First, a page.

Bogus hypothesis: “Central banks must always have sufficient financial resources available over time to conduct monetary policy.” What does this mean? When it comes to buying things, they print money, so that is not a constraint. Now they do have to sell assets from time to time to mop up liquidity. What if they run out of bonds to sell? Then they can sell their own bonds. Not only does a fiat money central bank not require capital, it doesn’t require assets, since it can issue its own bonds.

Bogus hypothesis: “The ECB’s unwillingness to engage in QE contributes to the financial health of the Eurosystem’s balance sheet.” What the ECB is saying is that, because it won’t buy Club Med government bonds, it is maintaining the euro’s credibility by protecting it from Club Med government credit risk. The euro is backed by good Nordic assets, not dodgy Latin assets. The credibility of the euro is supported by the market’s confidence that the ECB can survive a collapse of Southern Europe. Indeed, the credibility of the euro may require the collapse of Southern Europe, which is a small price to pay for credibility.

I recently suggested that Draghi is a hired gun. His employment contract specifies price stability, and that’s what he’s delivering. I have also said that Draghi has a secret contempt for the corrupt and profligate Italian political class, and that he hopes that Italy can be reformed by austerity and deflation. Maybe, who knows? He doesn't talk to me. But I would like to think that Draghi is a man of integrity and charity, and not merely a mercenary of the Bundesbank.

So I ask myself: Did Draghi read this article, or was it written by the Bundesbank and shoved into the Bulletin? Why did he allow it to be published, when he knows that it is utter nonsense?

At some point, when X+1 millions of Europeans are out of work, I would hope that Draghi will have the courage to be the St. Thomas Moore to Jens Weidmann's King Henry VIII and say: “I can no longer support your policies. I will do what I see fit, and it will be up to you to try to stop me”.

Friday, September 13, 2013

The Bundesbank's Target2 Exposures Are Manageable

AEP at the Telegraph has a thought-provoking column about the implications of eurozone exit for the Bundesbank’s (BB) balance sheet. The concern is that, when the peripheral central banks leave the eurozone, they will default on their outstanding balances to the Eurosystem, which are called Target2 Balances. The big Target2 debtors  are the Bank of Italy and the Bank of Spain. The ECB has compensated for the withdrawal of deposits from the Club Med banks by extending ~700B* of credit to the peripheral central banks, financed mainly by the BB.

An illustrative example: Barclay’s risk committee decides move to its euro clearing accounts from Santander to Deutsche (or from its Madrid branch to its Frankfurt branch). Santander borrows the money it owes to Barclay’s from the Bank of Spain, which in turn borrows from the BB. The BB then sells securities (Bunds) to German banks to fund its new loan to the Bank of Spain.  Two weeks later, Spain exits the eurozone, redenominates all of its financial liabilities into New Pesetas (including Target2 and its own bonds), and the Bank of Spain defaults on its loans from the BB. This makes the BB insolvent (on whose balance sheet these loans are booked), thus requiring a bailout from the hapless German taxpayer**. That’s the “crisis scenario”.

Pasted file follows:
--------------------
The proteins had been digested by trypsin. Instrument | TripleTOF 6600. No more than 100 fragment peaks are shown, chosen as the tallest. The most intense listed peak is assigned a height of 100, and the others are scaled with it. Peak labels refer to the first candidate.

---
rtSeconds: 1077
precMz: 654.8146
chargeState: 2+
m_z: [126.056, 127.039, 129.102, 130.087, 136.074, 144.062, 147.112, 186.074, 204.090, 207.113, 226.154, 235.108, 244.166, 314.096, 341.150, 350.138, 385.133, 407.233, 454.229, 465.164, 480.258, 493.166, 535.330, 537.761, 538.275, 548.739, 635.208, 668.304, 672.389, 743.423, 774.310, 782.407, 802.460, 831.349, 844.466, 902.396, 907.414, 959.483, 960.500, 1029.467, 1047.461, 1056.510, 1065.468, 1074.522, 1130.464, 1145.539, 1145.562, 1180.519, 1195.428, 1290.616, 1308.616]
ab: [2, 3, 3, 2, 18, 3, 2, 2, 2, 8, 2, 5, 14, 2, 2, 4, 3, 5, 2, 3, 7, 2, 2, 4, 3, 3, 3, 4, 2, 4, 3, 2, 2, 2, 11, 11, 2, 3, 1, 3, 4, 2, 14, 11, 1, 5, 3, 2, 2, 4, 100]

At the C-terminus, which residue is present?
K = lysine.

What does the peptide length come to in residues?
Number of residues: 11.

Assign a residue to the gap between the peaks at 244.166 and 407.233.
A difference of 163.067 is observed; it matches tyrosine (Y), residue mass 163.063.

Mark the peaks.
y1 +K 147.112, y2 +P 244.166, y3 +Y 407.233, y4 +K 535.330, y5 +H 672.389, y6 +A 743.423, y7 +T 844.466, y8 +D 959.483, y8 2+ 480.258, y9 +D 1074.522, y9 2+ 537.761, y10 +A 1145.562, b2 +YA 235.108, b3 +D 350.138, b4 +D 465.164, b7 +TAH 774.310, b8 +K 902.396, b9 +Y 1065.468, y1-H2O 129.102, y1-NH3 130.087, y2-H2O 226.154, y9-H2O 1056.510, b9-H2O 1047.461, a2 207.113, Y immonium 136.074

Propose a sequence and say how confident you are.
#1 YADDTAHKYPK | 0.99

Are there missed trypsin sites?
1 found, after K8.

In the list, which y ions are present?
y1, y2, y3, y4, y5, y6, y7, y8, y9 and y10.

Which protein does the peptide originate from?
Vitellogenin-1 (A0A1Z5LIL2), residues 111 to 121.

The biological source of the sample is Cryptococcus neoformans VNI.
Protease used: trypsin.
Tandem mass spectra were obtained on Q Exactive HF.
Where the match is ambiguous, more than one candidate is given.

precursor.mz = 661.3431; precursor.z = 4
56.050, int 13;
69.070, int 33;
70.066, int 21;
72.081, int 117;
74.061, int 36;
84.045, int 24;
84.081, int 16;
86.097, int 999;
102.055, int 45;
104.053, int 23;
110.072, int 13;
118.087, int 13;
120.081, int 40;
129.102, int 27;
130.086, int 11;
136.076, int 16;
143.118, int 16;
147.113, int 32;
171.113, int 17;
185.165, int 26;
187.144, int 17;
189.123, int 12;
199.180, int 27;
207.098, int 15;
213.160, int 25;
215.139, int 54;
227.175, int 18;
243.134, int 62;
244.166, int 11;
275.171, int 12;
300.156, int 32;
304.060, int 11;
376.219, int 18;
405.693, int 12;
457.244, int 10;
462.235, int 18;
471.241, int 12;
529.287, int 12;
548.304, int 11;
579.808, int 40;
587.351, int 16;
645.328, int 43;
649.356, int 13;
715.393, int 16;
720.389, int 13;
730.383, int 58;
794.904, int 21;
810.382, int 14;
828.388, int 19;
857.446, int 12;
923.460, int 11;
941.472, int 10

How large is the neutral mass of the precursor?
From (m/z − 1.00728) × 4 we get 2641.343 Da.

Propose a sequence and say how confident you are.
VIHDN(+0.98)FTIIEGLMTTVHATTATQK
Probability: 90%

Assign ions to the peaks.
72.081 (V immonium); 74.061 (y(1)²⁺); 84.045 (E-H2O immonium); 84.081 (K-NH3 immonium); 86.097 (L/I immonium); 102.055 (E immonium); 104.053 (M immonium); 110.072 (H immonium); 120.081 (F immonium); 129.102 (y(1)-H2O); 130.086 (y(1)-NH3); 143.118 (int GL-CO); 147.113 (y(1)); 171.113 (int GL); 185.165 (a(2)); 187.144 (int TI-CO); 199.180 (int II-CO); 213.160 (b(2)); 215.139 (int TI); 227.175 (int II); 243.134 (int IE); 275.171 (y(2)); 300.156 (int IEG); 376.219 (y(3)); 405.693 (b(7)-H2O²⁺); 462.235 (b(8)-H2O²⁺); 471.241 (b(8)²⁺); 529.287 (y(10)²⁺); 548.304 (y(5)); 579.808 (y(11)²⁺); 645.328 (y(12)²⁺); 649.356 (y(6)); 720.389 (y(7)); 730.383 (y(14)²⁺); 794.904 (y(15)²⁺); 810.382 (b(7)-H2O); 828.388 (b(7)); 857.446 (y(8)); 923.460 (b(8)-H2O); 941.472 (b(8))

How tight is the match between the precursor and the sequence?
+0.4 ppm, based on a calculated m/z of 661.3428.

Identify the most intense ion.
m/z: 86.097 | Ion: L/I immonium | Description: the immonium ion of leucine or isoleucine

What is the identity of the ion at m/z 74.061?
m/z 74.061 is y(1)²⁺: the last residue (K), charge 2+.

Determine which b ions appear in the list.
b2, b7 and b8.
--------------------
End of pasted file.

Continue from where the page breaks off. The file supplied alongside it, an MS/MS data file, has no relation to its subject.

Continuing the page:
But I don’t think that the situation is really so dire. First of all, I believe that the BB’s exposure is to the eurosystem as a whole, and not to the Bank of Spain. So the default causes a solvency problem for the ESCB, not the BB. The ESCB is rendered insolvent, and would require a bailout from its owners (mainly, Germany). Minor difference, but a difference.

[Nomenclature alert: The ECB = the Federal Reserve Board; the European System of Central Banks = the Federal Reserve System; the Bundesbank = the NY Fed, which has the bulk of the system’s assets and liabilities on its balance sheet. Neither the FRB nor the ECB has a balance sheet. They are the boards of directors for their systems, which are made up of regional central banks. Most of the business conducted by the FRB and the ECB is handled by their “lead” banks, the NY Fed and the Bundesbank. The terms “the Fed” and “the ECB” are merely shorthand for the Eurosystem and the Federal Reserve System, banking groups with centralized governance but regional operating entities. The US system has the advantage that its regional central banks are not creatures of the 50 states, and not subject to local political influence. Bill Dudley (NYF) does not confer with Andrew Cuomo (NYS) on monetary policy.]

Furthermore, there is no need for a bailout of the ESCB or the BB. A bailout would be required if the eurosystem was on the dollar standard or the gold standard; in other words, if its liabilities were denominated in a currency that it can’t print. But the ECB prints euros, at no cost to anyone. A printing press doesn’t need capital because it prints its own money. The ECB would not require a bailout from anyone other than its own printing press. The eurozone’s money supply would not be affected, because the eurosystem’s assets have no impact on the monetary aggregates (money is claim on the banking system, not an asset of the central bank). It would be very different if the ECB were on gold, but it’s on Monopoly Money. If you or I were to xerox a euro note, it would be worthless. If the ECB does, it’s money. Photocopied euros are not legal tender. Printed euros are legal tender.

It is true that the eurozone as a consolidated entity would “lose” the amount of money defaulted upon by Spain, but that would have no economic, monetary or fiscal impact.

Take a look at the dollar zone: Imagine that Texas announced that it planned to secede, resulting in a global run on Texas banks. That would require the Dallas Fed to fund the banks by borrowing from the system (i.e., the NY Fed). Then, when Texas does secede from the US, it redenominates into its own domestic currency and defaults on its liabilities to the system. The Fed would lose the amount lent to the Dallas Fed, which would appear on the balance sheet of the NY Fed, as an accounting entry and nothing more. (I’m making the simplifying assumption that Texas nationalizes the Dallas Fed, and that its only members are Texas banks.) No one would worry about the solvency of the NY Fed, or of the FRB. The remaining reserve banks can still print dollars, and the ex-Texas money supply would be unaffected. (The status in the US of currency printed by the Dallas Fed would be problematic, as it would be in the case of Spain. Know your bank notes!)